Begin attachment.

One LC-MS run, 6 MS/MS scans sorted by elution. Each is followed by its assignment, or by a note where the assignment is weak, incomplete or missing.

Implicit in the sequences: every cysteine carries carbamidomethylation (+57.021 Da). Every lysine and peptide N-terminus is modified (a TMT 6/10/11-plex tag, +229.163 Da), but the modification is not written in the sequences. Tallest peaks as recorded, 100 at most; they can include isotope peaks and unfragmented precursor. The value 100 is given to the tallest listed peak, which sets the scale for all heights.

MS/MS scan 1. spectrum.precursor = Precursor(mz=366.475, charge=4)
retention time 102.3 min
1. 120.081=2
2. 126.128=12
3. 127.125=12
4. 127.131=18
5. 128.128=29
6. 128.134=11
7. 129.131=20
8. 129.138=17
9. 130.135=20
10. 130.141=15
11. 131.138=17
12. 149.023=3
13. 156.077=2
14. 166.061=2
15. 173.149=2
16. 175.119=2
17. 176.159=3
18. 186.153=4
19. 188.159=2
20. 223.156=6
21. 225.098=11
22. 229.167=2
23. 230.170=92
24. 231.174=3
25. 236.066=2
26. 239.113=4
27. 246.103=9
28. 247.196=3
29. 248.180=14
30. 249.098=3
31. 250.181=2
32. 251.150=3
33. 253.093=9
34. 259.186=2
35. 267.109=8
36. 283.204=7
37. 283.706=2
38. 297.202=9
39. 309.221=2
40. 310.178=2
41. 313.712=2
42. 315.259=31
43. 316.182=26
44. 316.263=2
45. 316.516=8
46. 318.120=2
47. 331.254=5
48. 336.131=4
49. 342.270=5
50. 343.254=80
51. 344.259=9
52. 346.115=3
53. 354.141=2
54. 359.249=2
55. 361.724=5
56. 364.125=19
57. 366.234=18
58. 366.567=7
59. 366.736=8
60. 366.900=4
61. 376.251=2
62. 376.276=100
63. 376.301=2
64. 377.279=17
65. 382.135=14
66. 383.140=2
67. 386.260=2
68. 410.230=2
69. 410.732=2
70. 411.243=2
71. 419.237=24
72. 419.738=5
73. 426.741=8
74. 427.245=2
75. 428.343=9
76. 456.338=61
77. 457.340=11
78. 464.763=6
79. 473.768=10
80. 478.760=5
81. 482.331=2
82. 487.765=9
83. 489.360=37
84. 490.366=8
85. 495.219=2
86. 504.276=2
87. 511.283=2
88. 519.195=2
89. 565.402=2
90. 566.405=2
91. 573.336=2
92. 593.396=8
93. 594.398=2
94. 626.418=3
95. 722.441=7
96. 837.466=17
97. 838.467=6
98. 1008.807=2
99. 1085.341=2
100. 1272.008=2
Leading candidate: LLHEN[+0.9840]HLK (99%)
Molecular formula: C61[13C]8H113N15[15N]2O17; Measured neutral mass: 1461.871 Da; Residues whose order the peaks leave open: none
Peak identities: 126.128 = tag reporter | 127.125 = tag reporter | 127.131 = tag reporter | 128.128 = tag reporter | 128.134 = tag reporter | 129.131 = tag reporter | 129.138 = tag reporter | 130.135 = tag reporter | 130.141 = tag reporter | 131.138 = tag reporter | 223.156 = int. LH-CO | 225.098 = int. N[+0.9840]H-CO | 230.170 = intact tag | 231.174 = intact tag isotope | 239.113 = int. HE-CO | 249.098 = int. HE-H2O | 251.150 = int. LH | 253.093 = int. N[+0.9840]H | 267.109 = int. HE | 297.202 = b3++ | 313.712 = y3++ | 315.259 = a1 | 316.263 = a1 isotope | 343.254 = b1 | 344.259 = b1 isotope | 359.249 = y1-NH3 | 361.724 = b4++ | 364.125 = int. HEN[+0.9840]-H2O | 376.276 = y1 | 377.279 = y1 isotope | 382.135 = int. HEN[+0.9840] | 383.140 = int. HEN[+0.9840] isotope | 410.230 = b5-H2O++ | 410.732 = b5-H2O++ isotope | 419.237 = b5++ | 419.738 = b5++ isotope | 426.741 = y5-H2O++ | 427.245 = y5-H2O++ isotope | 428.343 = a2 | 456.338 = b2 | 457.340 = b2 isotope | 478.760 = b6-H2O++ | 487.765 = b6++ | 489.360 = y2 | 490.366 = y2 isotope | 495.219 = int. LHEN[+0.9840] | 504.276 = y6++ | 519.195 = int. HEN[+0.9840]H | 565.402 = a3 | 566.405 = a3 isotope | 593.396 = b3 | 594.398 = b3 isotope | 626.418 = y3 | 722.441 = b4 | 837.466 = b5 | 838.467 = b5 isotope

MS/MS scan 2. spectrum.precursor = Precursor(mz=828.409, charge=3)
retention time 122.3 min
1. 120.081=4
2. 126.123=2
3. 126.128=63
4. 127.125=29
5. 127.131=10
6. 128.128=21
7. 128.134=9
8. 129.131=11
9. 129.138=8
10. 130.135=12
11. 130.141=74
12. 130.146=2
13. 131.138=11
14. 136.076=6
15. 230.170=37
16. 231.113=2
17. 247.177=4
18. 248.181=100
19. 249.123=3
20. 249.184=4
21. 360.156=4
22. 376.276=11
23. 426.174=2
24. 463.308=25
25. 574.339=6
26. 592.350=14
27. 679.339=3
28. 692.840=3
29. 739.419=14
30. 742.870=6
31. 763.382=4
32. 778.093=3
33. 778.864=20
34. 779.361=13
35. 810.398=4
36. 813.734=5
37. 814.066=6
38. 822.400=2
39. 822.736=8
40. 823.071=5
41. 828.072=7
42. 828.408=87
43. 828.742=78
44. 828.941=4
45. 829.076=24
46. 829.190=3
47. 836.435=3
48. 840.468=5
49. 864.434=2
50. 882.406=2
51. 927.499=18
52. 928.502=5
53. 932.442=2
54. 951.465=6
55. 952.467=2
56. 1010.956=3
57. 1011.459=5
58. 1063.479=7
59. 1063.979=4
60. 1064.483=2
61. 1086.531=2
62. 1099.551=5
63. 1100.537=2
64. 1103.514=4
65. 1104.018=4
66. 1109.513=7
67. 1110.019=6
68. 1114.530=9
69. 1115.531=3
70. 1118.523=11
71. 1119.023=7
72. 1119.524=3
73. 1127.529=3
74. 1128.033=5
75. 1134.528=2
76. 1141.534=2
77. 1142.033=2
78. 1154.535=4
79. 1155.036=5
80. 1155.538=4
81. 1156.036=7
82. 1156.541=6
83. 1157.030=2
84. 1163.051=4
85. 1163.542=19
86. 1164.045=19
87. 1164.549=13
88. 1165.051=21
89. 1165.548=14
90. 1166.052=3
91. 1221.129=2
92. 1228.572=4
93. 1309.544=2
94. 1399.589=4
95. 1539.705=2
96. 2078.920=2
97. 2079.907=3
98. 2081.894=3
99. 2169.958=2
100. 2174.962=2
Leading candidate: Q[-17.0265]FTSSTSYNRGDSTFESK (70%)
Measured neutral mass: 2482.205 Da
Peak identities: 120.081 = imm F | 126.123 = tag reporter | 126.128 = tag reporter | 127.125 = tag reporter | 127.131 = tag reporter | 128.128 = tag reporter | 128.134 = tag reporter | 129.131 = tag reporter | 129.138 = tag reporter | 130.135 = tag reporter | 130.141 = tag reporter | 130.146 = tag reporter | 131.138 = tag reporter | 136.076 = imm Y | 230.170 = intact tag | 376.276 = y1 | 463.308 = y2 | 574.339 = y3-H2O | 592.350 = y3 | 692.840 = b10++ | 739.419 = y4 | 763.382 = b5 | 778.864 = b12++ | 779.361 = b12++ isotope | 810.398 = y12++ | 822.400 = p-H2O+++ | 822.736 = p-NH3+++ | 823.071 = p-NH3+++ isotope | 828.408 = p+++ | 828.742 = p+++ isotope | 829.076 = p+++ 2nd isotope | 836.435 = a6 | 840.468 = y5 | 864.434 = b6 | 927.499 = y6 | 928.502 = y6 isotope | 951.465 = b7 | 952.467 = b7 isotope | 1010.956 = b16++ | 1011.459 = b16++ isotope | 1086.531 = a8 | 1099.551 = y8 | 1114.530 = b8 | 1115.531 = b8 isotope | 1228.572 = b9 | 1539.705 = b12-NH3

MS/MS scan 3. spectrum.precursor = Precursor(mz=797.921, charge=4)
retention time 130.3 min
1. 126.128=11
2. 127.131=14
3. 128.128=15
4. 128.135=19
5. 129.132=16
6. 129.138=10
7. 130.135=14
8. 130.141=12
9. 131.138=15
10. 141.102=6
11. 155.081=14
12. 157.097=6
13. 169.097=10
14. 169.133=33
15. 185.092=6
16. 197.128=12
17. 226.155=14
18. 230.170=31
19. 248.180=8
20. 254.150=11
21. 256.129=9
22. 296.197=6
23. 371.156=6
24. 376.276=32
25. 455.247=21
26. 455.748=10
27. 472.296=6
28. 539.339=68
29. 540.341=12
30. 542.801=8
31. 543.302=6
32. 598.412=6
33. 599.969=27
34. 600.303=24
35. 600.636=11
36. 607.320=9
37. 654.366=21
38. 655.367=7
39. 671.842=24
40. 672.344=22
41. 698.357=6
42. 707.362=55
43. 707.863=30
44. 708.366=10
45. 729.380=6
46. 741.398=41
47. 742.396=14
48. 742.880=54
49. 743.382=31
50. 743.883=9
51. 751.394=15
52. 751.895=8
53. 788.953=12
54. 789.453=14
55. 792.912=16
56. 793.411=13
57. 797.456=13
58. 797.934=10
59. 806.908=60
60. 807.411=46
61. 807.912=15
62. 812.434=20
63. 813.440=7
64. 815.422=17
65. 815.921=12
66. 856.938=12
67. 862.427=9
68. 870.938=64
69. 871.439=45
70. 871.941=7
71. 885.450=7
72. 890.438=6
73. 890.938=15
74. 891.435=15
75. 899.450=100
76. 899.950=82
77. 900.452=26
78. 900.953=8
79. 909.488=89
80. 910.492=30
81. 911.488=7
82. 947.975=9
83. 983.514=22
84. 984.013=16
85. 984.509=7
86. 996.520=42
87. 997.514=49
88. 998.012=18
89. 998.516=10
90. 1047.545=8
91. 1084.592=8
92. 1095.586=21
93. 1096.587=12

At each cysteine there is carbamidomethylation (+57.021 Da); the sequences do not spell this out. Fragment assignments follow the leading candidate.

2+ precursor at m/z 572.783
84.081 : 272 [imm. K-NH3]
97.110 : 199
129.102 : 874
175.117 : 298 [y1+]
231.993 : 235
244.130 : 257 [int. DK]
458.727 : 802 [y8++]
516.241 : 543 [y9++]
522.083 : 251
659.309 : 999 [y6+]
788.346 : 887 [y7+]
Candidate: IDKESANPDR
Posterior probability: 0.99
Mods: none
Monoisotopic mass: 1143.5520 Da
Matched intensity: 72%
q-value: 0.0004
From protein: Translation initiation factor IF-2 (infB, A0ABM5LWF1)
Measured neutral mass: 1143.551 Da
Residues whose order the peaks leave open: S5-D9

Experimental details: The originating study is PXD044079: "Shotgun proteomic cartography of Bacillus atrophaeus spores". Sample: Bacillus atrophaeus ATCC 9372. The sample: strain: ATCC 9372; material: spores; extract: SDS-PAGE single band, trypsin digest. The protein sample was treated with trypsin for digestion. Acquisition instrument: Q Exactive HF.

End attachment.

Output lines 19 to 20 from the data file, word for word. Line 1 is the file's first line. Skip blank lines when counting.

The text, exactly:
15. 173.149=2
16. 175.119=2